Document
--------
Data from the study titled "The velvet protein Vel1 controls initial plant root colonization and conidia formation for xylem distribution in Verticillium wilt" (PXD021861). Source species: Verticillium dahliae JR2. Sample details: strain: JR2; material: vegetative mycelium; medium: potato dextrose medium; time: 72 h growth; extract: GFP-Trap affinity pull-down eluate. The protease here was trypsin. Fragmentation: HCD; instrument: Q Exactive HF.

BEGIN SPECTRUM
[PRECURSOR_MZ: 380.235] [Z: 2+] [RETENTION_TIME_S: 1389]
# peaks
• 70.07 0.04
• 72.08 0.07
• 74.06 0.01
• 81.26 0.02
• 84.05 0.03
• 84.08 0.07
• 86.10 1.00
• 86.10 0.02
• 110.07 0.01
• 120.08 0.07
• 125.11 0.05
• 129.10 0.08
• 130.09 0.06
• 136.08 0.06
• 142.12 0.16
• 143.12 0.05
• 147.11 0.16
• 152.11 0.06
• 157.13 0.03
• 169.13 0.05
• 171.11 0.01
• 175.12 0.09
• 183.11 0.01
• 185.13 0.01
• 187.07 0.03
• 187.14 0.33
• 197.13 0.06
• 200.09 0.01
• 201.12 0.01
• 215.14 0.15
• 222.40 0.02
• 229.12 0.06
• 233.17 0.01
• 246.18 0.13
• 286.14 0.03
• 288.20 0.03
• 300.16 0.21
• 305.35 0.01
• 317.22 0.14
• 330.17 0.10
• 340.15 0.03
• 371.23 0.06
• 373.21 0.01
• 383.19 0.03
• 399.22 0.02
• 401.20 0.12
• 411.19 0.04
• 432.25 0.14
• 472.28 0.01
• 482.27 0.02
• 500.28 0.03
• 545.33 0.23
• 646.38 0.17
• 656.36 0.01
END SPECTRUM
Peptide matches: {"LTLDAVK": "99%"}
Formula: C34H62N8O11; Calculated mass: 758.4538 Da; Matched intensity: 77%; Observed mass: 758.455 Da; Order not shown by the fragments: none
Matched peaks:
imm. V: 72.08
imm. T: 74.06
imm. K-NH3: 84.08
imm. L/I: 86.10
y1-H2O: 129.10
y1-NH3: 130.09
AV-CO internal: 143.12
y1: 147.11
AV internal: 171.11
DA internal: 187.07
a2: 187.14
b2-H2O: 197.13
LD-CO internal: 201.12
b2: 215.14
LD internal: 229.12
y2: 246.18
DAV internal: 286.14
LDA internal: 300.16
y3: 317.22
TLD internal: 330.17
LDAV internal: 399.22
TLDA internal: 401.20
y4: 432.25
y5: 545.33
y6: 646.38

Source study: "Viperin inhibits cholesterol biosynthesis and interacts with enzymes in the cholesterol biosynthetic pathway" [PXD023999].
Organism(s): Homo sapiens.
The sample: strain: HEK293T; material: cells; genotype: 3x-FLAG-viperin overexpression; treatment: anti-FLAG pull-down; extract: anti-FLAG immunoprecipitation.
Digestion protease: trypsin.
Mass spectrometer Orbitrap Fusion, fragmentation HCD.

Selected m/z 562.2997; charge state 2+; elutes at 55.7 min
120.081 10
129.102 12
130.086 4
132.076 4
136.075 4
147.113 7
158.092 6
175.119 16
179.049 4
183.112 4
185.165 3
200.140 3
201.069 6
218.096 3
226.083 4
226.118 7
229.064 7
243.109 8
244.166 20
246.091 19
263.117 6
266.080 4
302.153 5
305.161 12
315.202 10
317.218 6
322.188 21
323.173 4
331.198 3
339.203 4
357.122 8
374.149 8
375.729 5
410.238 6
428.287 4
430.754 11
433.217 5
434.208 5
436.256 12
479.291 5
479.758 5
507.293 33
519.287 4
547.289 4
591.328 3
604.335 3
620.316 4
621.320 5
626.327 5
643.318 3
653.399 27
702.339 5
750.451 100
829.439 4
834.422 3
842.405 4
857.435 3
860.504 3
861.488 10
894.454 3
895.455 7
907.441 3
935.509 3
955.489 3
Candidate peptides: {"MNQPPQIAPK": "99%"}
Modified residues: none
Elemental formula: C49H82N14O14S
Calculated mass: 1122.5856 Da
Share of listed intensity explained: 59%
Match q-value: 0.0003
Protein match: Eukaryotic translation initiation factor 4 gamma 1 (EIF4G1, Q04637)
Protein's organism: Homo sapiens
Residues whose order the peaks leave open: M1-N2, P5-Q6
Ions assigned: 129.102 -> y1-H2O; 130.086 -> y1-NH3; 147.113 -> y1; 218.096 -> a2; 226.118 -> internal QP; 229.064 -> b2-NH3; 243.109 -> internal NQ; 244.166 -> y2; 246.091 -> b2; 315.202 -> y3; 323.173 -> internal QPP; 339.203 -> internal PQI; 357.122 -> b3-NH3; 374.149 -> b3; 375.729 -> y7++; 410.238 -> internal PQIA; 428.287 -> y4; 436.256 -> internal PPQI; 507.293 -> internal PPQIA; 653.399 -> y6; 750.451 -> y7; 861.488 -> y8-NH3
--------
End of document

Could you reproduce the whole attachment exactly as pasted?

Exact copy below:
Data from the study titled "The velvet protein Vel1 controls initial plant root colonization and conidia formation for xylem distribution in Verticillium wilt" (PXD021861). Source species: Verticillium dahliae JR2. Sample details: strain: JR2; material: vegetative mycelium; medium: potato dextrose medium; time: 72 h growth; extract: GFP-Trap affinity pull-down eluate. The protease here was trypsin. Fragmentation: HCD; instrument: Q Exactive HF.

BEGIN SPECTRUM
[PRECURSOR_MZ: 380.235] [Z: 2+] [RETENTION_TIME_S: 1389]
# peaks
• 70.07 0.04
• 72.08 0.07
• 74.06 0.01
• 81.26 0.02
• 84.05 0.03
• 84.08 0.07
• 86.10 1.00
• 86.10 0.02
• 110.07 0.01
• 120.08 0.07
• 125.11 0.05
• 129.10 0.08
• 130.09 0.06
• 136.08 0.06
• 142.12 0.16
• 143.12 0.05
• 147.11 0.16
• 152.11 0.06
• 157.13 0.03
• 169.13 0.05
• 171.11 0.01
• 175.12 0.09
• 183.11 0.01
• 185.13 0.01
• 187.07 0.03
• 187.14 0.33
• 197.13 0.06
• 200.09 0.01
• 201.12 0.01
• 215.14 0.15
• 222.40 0.02
• 229.12 0.06
• 233.17 0.01
• 246.18 0.13
• 286.14 0.03
• 288.20 0.03
• 300.16 0.21
• 305.35 0.01
• 317.22 0.14
• 330.17 0.10
• 340.15 0.03
• 371.23 0.06
• 373.21 0.01
• 383.19 0.03
• 399.22 0.02
• 401.20 0.12
• 411.19 0.04
• 432.25 0.14
• 472.28 0.01
• 482.27 0.02
• 500.28 0.03
• 545.33 0.23
• 646.38 0.17
• 656.36 0.01
END SPECTRUM
Peptide matches: {"LTLDAVK": "99%"}
Formula: C34H62N8O11; Calculated mass: 758.4538 Da; Matched intensity: 77%; Observed mass: 758.455 Da; Order not shown by the fragments: none
Matched peaks:
imm. V: 72.08
imm. T: 74.06
imm. K-NH3: 84.08
imm. L/I: 86.10
y1-H2O: 129.10
y1-NH3: 130.09
AV-CO internal: 143.12
y1: 147.11
AV internal: 171.11
DA internal: 187.07
a2: 187.14
b2-H2O: 197.13
LD-CO internal: 201.12
b2: 215.14
LD internal: 229.12
y2: 246.18
DAV internal: 286.14
LDA internal: 300.16
y3: 317.22
TLD internal: 330.17
LDAV internal: 399.22
TLDA internal: 401.20
y4: 432.25
y5: 545.33
y6: 646.38

Source study: "Viperin inhibits cholesterol biosynthesis and interacts with enzymes in the cholesterol biosynthetic pathway" [PXD023999].
Organism(s): Homo sapiens.
The sample: strain: HEK293T; material: cells; genotype: 3x-FLAG-viperin overexpression; treatment: anti-FLAG pull-down; extract: anti-FLAG immunoprecipitation.
Digestion protease: trypsin.
Mass spectrometer Orbitrap Fusion, fragmentation HCD.

Selected m/z 562.2997; charge state 2+; elutes at 55.7 min
120.081 10
129.102 12
130.086 4
132.076 4
136.075 4
147.113 7
158.092 6
175.119 16
179.049 4
183.112 4
185.165 3
200.140 3
201.069 6
218.096 3
226.083 4
226.118 7
229.064 7
243.109 8
244.166 20
246.091 19
263.117 6
266.080 4
302.153 5
305.161 12
315.202 10
317.218 6
322.188 21
323.173 4
331.198 3
339.203 4
357.122 8
374.149 8
375.729 5
410.238 6
428.287 4
430.754 11
433.217 5
434.208 5
436.256 12
479.291 5
479.758 5
507.293 33
519.287 4
547.289 4
591.328 3
604.335 3
620.316 4
621.320 5
626.327 5
643.318 3
653.399 27
702.339 5
750.451 100
829.439 4
834.422 3
842.405 4
857.435 3
860.504 3
861.488 10
894.454 3
895.455 7
907.441 3
935.509 3
955.489 3
Candidate peptides: {"MNQPPQIAPK": "99%"}
Modified residues: none
Elemental formula: C49H82N14O14S
Calculated mass: 1122.5856 Da
Share of listed intensity explained: 59%
Match q-value: 0.0003
Protein match: Eukaryotic translation initiation factor 4 gamma 1 (EIF4G1, Q04637)
Protein's organism: Homo sapiens
Residues whose order the peaks leave open: M1-N2, P5-Q6
Ions assigned: 129.102 -> y1-H2O; 130.086 -> y1-NH3; 147.113 -> y1; 218.096 -> a2; 226.118 -> internal QP; 229.064 -> b2-NH3; 243.109 -> internal NQ; 244.166 -> y2; 246.091 -> b2; 315.202 -> y3; 323.173 -> internal QPP; 339.203 -> internal PQI; 357.122 -> b3-NH3; 374.149 -> b3; 375.729 -> y7++; 410.238 -> internal PQIA; 428.287 -> y4; 436.256 -> internal PPQI; 507.293 -> internal PPQIA; 653.399 -> y6; 750.451 -> y7; 861.488 -> y8-NH3